Chapter 4, Problem 4.90 is Solved
Step 3 of 3

Textbook: Fundamentals of Electric Circuits
Edition: 5
Author: Charles Alexander
ISBN: 9780073380575

This full solution covers the following key subjects: bridge, strain, slider, resistance, Gauge. This expansive textbook survival guide covers 18 chapters, and 1560 solutions. Since the solution to 4.90 from 4 chapter was answered, more than 264 students have viewed the full step-by-step answer. The full step-by-step solution to problem: 4.90 from chapter: 4 was answered by , our top Engineering and Tech solution expert on 11/10/17, 05:48PM. This textbook survival guide was created for the textbook: Fundamentals of Electric Circuits, edition: 5. The answer to “The Wheatstone bridge circuit shown in Fig. 4.146 is used to measure the resistance of a strain gauge. The adjustable resistor has a linear taper with a maximum value of 100 If the resistance of the strain gauge is found to be what fraction of the full slider travel is the slider when the bridge is balanced?” is broken down into a number of easy to follow steps, and 57 words. Fundamentals of Electric Circuits was written by and is associated to the ISBN: 9780073380575.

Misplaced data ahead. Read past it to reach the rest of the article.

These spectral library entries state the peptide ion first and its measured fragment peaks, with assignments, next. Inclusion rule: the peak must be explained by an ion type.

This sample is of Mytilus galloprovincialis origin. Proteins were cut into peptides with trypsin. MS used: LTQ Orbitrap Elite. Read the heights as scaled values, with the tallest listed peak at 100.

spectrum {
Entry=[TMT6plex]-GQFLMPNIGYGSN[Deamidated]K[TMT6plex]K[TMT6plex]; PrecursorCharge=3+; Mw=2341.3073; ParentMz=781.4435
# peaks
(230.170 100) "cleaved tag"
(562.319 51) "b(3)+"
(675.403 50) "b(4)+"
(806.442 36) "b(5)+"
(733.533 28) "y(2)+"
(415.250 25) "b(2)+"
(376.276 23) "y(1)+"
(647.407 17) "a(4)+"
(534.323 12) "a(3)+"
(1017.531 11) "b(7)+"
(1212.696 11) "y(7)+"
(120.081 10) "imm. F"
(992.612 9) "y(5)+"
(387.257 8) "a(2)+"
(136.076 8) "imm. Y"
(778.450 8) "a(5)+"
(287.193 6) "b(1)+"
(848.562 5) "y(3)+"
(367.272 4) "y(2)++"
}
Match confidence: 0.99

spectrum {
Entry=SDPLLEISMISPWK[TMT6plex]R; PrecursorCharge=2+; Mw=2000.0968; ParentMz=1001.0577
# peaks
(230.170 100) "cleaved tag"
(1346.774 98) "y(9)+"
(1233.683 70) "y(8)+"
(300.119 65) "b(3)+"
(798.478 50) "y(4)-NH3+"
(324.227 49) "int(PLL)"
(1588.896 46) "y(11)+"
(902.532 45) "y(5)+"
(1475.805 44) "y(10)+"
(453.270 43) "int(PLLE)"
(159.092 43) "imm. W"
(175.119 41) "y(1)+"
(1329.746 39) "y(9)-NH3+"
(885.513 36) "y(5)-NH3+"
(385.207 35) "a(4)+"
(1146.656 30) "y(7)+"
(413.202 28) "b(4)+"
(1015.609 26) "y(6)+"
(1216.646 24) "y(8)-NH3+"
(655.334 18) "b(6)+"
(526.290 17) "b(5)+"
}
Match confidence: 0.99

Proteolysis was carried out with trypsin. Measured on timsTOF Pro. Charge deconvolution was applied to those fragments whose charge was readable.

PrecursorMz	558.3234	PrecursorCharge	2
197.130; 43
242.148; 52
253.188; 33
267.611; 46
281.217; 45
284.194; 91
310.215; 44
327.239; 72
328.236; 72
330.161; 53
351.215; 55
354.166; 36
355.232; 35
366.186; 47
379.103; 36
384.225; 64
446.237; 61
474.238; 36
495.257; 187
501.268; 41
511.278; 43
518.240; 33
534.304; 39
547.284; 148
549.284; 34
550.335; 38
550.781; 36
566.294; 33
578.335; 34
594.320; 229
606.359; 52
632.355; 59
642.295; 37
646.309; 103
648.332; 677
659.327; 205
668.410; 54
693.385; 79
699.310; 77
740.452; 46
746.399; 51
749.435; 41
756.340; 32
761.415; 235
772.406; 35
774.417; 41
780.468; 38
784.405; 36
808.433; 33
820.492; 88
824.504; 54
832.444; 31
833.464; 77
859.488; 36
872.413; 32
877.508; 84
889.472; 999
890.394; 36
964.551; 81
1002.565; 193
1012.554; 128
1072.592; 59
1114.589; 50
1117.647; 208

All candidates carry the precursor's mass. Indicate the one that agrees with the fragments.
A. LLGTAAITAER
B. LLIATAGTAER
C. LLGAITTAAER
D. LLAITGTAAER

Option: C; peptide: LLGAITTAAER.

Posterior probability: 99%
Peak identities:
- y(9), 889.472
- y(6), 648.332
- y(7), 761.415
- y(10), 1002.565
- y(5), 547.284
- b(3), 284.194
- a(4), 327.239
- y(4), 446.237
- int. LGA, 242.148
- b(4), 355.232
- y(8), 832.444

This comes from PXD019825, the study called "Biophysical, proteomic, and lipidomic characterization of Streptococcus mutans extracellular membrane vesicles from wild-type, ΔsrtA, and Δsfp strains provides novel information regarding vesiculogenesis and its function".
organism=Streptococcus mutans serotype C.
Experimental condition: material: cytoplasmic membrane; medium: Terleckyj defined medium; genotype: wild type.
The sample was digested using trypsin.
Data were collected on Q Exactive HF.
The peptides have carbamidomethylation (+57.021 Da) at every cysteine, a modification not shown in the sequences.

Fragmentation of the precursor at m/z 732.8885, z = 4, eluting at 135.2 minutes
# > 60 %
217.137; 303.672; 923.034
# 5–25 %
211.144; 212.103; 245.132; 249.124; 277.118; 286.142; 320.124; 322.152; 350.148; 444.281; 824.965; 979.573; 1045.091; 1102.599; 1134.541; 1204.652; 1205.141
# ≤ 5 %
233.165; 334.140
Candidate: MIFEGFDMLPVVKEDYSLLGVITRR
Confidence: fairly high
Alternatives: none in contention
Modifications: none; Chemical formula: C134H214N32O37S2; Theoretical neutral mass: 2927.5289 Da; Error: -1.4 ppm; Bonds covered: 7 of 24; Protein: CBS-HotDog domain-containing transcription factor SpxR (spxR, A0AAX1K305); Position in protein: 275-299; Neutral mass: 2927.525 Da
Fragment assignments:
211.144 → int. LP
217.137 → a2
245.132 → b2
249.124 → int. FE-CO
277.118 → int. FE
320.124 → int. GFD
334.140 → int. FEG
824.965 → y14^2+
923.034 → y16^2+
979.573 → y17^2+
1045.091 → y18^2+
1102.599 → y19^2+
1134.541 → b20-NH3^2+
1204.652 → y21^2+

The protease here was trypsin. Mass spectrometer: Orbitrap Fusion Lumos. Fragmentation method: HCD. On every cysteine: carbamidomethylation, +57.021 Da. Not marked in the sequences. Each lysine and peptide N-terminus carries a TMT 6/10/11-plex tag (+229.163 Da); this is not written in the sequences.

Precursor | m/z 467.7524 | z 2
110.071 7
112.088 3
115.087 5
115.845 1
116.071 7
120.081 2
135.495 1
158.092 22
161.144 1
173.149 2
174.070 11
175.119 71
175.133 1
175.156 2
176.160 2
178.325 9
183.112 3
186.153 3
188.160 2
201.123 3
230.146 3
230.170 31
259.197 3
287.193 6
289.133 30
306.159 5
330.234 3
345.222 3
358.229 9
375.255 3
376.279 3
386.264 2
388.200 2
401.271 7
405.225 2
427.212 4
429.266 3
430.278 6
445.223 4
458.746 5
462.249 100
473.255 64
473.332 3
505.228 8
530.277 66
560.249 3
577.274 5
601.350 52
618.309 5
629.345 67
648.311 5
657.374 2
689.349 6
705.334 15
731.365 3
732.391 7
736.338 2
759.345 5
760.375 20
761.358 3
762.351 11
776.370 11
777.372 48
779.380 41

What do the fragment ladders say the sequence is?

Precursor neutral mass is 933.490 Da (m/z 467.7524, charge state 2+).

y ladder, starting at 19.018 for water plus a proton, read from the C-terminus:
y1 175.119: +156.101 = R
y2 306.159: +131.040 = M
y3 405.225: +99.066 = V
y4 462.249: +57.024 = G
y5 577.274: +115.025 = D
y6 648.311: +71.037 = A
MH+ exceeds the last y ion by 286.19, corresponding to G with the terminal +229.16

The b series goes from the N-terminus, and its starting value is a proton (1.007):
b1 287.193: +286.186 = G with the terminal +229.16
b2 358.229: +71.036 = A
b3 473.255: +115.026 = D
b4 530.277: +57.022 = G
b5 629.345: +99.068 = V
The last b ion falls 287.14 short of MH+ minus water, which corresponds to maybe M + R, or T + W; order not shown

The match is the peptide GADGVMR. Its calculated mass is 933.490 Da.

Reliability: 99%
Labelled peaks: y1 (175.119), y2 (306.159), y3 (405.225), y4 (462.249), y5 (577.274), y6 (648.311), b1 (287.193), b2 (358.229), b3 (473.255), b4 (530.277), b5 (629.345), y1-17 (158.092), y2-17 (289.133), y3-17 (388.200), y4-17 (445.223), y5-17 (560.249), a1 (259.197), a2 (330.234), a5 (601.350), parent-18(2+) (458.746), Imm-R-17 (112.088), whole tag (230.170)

Other solutions

People also purchased

Related chapters

Unlock Textbook Solution

Enter your email below to unlock your verified solution to:

The Wheatstone bridge circuit shown in Fig. 4.146 is used